The purpose of inclusive design is clear-cut: “to make sure everyone who needs to access your service can use it”1.
And while lockdown meant slowdown for most sectors, it massively accelerated demand for online services. From shopping to banking, communication to entertainment, COVID-19 has driven people to do more online.
As many commentators have pointed out, we’ve moved five years forward in a matter of months. But there are still millions of people who struggle to use digital products and services because the design process fails to understand their needs. In the UK, it is estimated that 10% of the population have dyslexia, 1 in 6 have the reading age of an 11-year-old and 6.6 million people suffer from dyspraxia2, these challenges can lead to people struggling online. With an aging population it is predicted that just “7% of over 70’s are likely to have the capability to shop and manage their money online”3.
In a world that’s becoming increasingly digitised, it is apparent that we’re not “all in this together”.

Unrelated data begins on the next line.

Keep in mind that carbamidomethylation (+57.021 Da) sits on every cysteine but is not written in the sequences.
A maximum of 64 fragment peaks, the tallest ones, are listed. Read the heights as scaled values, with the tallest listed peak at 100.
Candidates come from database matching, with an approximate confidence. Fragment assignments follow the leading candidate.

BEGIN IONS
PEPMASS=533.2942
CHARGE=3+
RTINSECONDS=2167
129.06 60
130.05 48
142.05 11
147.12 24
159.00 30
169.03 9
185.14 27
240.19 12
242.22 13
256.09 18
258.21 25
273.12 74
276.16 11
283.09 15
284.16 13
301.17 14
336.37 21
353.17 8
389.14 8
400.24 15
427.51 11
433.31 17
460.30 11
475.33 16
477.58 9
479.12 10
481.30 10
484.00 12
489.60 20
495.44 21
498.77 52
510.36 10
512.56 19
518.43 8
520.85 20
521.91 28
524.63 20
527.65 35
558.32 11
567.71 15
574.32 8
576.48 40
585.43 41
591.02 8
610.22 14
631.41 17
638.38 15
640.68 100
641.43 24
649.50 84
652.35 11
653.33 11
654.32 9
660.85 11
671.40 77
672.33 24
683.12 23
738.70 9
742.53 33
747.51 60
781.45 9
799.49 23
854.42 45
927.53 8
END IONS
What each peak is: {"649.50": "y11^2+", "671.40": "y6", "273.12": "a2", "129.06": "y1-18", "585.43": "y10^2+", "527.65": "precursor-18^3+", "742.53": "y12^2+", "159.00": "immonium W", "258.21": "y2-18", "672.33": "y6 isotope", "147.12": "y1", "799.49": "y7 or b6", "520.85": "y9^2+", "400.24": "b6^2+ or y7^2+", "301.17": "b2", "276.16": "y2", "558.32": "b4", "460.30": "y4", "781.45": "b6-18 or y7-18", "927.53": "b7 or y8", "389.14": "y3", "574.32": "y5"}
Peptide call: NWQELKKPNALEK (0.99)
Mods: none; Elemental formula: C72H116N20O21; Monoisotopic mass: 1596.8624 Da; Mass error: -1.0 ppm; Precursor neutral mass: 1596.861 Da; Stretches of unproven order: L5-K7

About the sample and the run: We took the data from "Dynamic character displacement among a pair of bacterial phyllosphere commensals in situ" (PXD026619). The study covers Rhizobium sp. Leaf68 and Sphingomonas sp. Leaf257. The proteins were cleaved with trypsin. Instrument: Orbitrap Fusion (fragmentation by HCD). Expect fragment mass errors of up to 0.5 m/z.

Covid-19 has driven people to do more online.
But how should businesses be tackling the issue?
Many brands remain blind to the potential, as not only does it display good corporate citizenship and comply with the UK Equality Act; but making such anticipatory service adjustments is a way for brands to seize competitive advantage. Moreover, it creates opportunity to unlock spending power from the digital excluded, estimated to be £11.75 billion in the UK alone4.
Knowing where to begin can be difficult. Through our work with the digitally excluded we have developed a series of inclusive design principles to help teams become more inclusive, including:
Learn from diversity
People are experts in how they do things. Someone who lives with dyslexia may have a way of approaching a task that someone who hasn’t, may not have ever thought about. We need to design and learn from diverse experiences. As insights will open opportunities for innovation that produce better outcomes for everyone.
Engage and research widely
Inclusive design relies on including a wide range of people in your research, design and decision-making processes. You need to work with a diverse range of people to understand broad needs, behaviours and patterns. Everything you build should be designed, tested and enhanced with a wide range of people, often many times. The more excluded a group is, the harder they may be to reach and make part of your community. But effective inclusive design is dependent on their engagement.
On the 25th November we discussed more on the topic of inclusive design, in addition to the full set of inclusive design principles in our webinar ‘Why is Inclusive Design a Big Deal?’. Watch it below.